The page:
25 March 2022

FinTech Perspectives: Crypto innovation and government regulation in times of war

Governments and legislators in the EU and US have issued a number of crypto related communications during the last days and weeks. They coincide with (and sometimes react to) the war in Ukraine and the horrors that it has brought. In the most deplorable circumstances, the advantages of crypto technology could hardly be displayed in a more forceful way. For those in less stable countries, this is no news. They have known for long that there is benefit in disassociating  the value of currencies from the woes of political events on the ground. But as there are benefits, there are also risks. And the war in Ukraine has highlighted those just as well.


Managing these risks without curtailing innovation is the task ahead. The rule of law must play a relevant role in this effort: “decentralized but regulated” should be a guiding principle. Legislators in the EU, the US and elsewhere have started to understand this. They are now trying to strike the balance right. This process will take time – and is iterative by necessity. It will also require meaningful international alignment – as a high level of uniformity across jurisdictions is a necessary ingredient for a new overall system to emerge over time. Supporting this process is a very worthwhile endeavour for everybody involved.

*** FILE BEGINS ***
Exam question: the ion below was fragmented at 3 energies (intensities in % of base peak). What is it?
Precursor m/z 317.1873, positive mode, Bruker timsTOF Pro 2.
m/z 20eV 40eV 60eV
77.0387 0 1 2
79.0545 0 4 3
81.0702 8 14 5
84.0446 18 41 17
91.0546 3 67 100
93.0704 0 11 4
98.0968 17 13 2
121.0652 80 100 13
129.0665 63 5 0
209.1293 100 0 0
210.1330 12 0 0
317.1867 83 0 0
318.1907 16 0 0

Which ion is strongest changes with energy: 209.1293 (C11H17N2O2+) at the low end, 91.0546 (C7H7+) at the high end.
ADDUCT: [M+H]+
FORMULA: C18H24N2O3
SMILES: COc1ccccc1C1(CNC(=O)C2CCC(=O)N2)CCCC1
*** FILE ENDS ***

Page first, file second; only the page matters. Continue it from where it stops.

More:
Ukrainian refugees are seeking shelter in neighbouring countries and beyond. Some of them managed to bring cash – bundles of Ukrainian Hryvnia. Yet their hope to turn it into something to eat vanished as soon as they tried. Aside from the disastrous exchange rate, there is hardly an institution willing to exchange Ukrainian Hryvnia against Euro, US Dollar or any other tradable currency. In the end, their plight is the same as for those that could not bring any money in the first place – as their savings were locked in a crashed bank back in Ukraine. Most certainly, neither these banks, nor the Ukrainian central bank or the Ukrainian government can be blamed for the drainage of their people’s savings. But all the same, the money is gone. For all those affected, it is no relief that holding a private key for an e-wallet filled with crypto would have made all the difference. The Ukrainian government had learned that lesson fast – and acted accordingly. Through crypto donations, it raised and still raises funds that it can convert into food, commodities, or other useful things. Whilst these donations to Ukraine could have been made in traditional ways, through accounts of institutions abroad – any such handling would have been more costly and would have taken more time. It would have also required significant trust by all those concerned in the ability and loyalty in a foreign organization and its people – no easy thing in times of war and distress.